Brigadier Gerard

The young and dashing Brigadier Etienne Gérard of the Hussars of Conflans, “gay riding, plume tossing, debonair, the darling of the ladies, is by far the most entertaining character created by Arthur Conan Doyle. The Emperor Napoléon is quoted as saying of him “if he has the thickest head he also has the stoutest heart in my army.” In other words this impeccably dressed young Hussar is both a figure of fun and a soldier of great courage.

Napoléon sends him on horrendously dangerous missions of “disinformation,” certain that his devoted Brigadier will be made prisoner and surrender the documents he was entrusted with. Lo and behold, Gerard is so brave and so lucky, that he beats all the odds. During his adventures, he is often helped by smitten maidens who succumb to his charm.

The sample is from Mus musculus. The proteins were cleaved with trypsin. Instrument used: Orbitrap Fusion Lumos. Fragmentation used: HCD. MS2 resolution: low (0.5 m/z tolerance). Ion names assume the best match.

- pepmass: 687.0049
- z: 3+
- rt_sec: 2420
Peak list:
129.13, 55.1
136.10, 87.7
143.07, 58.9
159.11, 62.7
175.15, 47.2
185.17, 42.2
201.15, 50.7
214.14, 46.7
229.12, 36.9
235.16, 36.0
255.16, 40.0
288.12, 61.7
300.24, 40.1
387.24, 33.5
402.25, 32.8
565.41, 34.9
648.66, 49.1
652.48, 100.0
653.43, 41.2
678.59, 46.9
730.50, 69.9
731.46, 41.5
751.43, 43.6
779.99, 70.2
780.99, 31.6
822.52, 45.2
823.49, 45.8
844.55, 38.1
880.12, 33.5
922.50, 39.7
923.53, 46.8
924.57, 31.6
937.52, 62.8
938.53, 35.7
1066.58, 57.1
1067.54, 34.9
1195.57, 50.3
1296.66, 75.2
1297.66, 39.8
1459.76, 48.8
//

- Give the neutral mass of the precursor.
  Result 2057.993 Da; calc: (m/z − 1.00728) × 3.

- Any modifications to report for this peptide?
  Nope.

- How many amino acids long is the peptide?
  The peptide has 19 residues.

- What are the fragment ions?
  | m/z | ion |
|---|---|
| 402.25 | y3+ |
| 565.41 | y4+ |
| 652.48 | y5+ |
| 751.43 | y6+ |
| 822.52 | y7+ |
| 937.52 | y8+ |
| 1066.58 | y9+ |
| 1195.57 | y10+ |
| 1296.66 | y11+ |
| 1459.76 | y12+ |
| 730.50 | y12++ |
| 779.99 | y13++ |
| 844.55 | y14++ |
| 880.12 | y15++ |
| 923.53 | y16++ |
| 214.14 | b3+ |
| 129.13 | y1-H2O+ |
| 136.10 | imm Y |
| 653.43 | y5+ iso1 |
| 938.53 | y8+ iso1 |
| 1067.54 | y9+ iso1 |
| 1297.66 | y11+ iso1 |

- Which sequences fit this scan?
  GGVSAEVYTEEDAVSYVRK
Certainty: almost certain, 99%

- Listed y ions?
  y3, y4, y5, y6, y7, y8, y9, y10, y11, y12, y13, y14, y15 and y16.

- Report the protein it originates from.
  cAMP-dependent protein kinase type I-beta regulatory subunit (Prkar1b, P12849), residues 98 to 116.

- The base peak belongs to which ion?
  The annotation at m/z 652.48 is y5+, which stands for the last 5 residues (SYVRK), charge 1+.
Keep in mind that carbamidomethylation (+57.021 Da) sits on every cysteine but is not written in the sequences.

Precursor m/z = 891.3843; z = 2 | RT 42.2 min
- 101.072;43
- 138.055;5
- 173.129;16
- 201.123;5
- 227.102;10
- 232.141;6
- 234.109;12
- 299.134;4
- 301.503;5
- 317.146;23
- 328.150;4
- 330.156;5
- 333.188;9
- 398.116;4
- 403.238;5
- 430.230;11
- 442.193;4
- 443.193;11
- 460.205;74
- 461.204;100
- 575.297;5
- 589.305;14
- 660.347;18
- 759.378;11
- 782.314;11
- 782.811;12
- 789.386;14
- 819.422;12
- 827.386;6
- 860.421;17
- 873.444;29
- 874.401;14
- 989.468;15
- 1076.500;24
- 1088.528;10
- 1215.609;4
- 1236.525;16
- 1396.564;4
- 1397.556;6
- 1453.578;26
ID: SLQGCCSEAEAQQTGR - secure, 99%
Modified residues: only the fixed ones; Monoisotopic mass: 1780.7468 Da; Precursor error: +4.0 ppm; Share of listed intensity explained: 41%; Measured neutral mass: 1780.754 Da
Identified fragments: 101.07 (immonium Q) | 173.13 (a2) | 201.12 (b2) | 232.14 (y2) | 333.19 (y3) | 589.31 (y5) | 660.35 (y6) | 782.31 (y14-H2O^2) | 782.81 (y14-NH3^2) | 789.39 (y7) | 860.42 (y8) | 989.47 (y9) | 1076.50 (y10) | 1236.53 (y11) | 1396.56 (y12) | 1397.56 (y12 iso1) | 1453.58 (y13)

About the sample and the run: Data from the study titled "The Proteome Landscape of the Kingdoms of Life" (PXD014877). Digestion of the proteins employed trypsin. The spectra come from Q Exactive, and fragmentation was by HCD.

George McDonald Frazer cited Brigadier Gérard as a major inspiration for his own fictional comedic adventurer Harry Flashman, and wrote the introduction to a 2001 collection of Gérard stories

Brigadier Gerard painted by Eric d’Antin
Brigadier Gerard painted by Eric d’Antin
Peter McEnery and Claudia Cardinale in the 1970 film “The Adventures of Gerard”
Peter McEnery and Claudia Cardinale in the 1970 film “The Adventures of Gerard”

The stories were originally published in The Strand Magazine between 1896 and 1903. They were later collected and published in two volumes, The Exploits of Brigadier Gerard (1886) and The Adventures of Brigadier Gerard (1903). The last story, The Marriage of the Brigadier, was published in 1910. All Brigadier Gérard stories were collected into the Complete Brigadier Gérard in 1995, including a previously uncollected story: A Foreign Office Romance (1894).

The Brigadier's has not yet had the exposure he is due, probably because the perfect actor who could do justice to this dashing young man, was never found. However, his fans should not despair; there may soon be news about a new film.

Brigadier Gerard Films Brigadier Gerard Bibliography